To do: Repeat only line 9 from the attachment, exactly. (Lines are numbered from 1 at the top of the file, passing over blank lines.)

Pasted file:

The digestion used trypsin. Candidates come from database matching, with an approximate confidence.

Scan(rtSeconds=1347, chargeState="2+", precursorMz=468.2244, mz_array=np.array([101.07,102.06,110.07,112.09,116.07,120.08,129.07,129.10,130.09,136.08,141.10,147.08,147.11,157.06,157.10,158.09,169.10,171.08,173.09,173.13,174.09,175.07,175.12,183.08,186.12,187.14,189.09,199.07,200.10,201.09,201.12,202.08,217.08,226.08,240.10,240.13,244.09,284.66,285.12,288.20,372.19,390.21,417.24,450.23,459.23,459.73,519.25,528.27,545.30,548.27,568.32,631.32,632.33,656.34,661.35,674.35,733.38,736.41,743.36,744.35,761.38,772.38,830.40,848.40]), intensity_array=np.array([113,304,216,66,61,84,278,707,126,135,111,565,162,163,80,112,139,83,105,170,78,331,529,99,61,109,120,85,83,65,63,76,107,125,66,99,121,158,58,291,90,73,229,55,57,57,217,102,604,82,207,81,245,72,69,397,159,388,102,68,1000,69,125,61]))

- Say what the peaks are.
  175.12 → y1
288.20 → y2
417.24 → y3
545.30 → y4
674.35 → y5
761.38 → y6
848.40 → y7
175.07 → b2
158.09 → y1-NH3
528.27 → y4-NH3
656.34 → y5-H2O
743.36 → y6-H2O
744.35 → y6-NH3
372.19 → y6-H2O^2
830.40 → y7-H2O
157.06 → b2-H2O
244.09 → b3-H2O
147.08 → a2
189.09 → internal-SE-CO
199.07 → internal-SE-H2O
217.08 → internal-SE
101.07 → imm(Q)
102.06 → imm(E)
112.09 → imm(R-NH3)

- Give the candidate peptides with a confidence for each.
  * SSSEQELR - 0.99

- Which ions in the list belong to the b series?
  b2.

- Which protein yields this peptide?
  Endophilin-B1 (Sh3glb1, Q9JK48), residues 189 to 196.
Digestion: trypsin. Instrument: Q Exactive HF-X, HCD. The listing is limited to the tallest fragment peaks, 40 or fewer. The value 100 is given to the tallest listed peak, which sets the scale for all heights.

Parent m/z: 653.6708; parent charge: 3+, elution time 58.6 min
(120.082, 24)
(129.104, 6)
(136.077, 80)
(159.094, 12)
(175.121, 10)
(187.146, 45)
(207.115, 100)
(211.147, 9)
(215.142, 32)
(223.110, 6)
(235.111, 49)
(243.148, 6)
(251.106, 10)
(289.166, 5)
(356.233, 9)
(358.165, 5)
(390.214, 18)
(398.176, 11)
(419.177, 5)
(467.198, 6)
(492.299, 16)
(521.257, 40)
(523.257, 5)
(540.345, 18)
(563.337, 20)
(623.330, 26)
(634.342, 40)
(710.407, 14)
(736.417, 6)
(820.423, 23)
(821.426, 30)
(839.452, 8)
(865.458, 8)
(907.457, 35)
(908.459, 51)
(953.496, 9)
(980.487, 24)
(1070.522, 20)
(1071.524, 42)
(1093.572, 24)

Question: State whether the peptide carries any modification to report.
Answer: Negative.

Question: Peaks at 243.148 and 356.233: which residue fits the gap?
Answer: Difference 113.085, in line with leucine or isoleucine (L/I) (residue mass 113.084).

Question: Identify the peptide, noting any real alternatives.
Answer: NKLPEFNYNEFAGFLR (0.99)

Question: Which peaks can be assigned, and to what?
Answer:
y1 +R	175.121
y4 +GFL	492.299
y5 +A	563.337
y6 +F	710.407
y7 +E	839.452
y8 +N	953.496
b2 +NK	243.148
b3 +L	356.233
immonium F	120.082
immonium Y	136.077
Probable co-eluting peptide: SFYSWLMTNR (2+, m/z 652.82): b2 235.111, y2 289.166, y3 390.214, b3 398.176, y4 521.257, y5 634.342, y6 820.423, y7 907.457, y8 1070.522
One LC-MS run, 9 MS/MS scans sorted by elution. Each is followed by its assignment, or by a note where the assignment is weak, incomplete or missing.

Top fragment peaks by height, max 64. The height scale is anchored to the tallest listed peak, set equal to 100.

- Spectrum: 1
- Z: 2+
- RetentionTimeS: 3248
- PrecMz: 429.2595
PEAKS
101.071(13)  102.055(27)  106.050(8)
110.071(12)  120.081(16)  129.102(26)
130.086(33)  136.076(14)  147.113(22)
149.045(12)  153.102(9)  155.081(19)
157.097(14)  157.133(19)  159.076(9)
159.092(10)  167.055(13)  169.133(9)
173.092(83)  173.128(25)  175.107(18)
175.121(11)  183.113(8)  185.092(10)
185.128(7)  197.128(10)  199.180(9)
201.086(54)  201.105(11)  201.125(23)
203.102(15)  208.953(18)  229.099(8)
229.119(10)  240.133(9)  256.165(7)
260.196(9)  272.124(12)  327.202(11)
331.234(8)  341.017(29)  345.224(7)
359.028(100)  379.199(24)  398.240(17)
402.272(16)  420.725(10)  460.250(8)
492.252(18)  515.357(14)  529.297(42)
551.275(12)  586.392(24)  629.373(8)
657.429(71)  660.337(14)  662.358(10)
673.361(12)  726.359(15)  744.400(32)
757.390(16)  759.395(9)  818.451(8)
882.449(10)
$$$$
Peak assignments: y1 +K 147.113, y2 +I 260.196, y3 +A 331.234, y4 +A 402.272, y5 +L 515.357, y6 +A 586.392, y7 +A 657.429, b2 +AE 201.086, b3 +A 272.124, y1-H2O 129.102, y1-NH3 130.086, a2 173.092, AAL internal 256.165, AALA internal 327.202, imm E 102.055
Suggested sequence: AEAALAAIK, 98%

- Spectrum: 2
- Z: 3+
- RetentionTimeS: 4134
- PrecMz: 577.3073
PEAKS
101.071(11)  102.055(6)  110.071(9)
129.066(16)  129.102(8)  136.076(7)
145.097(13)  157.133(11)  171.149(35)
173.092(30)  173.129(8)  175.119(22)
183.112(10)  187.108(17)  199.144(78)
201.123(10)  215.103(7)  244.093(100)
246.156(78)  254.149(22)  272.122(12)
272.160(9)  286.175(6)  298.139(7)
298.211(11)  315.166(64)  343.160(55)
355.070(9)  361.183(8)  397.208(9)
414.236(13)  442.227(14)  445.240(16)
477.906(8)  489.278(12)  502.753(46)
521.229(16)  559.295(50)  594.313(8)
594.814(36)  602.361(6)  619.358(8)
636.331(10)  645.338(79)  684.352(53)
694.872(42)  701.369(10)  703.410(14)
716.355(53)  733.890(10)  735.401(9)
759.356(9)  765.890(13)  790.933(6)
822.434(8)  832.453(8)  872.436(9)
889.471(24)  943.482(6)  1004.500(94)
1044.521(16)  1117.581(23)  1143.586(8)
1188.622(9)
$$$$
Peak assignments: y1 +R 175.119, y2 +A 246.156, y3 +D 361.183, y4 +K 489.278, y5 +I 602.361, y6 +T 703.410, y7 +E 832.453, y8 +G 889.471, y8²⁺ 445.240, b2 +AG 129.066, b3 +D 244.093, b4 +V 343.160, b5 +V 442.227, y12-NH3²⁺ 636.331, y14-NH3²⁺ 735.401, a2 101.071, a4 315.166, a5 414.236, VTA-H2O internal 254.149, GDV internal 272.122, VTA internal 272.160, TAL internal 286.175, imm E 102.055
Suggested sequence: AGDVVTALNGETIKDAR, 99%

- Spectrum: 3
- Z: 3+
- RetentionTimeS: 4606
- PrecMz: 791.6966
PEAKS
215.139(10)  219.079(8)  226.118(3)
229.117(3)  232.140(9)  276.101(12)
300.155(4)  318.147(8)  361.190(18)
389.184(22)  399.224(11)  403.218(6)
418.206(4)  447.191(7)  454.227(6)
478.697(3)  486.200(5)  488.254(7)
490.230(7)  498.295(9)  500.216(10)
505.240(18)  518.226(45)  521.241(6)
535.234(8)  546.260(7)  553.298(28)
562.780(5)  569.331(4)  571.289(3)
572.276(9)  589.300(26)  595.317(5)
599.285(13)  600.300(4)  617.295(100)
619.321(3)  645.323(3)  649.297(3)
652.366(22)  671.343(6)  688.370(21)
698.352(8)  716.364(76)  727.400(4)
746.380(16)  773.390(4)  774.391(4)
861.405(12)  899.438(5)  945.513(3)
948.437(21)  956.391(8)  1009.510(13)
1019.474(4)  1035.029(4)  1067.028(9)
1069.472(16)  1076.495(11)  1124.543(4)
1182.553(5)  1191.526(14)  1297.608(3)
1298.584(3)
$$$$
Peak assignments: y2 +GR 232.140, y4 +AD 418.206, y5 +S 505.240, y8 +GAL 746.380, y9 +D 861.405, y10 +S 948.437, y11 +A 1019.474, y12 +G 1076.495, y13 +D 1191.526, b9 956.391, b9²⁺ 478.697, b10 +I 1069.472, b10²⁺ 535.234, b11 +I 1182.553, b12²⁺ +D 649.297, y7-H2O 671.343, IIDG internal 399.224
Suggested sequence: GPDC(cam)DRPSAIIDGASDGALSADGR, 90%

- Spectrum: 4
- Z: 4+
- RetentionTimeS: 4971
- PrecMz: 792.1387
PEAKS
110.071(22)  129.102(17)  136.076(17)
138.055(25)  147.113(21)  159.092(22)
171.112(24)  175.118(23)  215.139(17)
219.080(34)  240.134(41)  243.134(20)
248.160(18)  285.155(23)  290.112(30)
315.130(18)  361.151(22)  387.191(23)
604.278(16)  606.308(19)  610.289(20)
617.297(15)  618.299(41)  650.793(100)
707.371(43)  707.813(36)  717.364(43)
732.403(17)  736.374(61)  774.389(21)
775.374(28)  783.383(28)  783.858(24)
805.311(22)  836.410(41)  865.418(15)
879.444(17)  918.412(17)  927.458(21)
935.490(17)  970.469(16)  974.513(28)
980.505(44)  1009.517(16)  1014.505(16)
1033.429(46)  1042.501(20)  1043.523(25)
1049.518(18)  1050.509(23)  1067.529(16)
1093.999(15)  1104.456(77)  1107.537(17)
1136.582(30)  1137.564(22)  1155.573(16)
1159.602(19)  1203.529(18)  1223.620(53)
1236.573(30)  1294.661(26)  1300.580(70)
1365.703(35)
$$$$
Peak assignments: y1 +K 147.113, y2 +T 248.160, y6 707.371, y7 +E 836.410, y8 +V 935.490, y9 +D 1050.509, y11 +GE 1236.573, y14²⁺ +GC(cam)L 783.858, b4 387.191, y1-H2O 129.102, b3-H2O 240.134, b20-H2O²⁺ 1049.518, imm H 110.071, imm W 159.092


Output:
761.38 → y6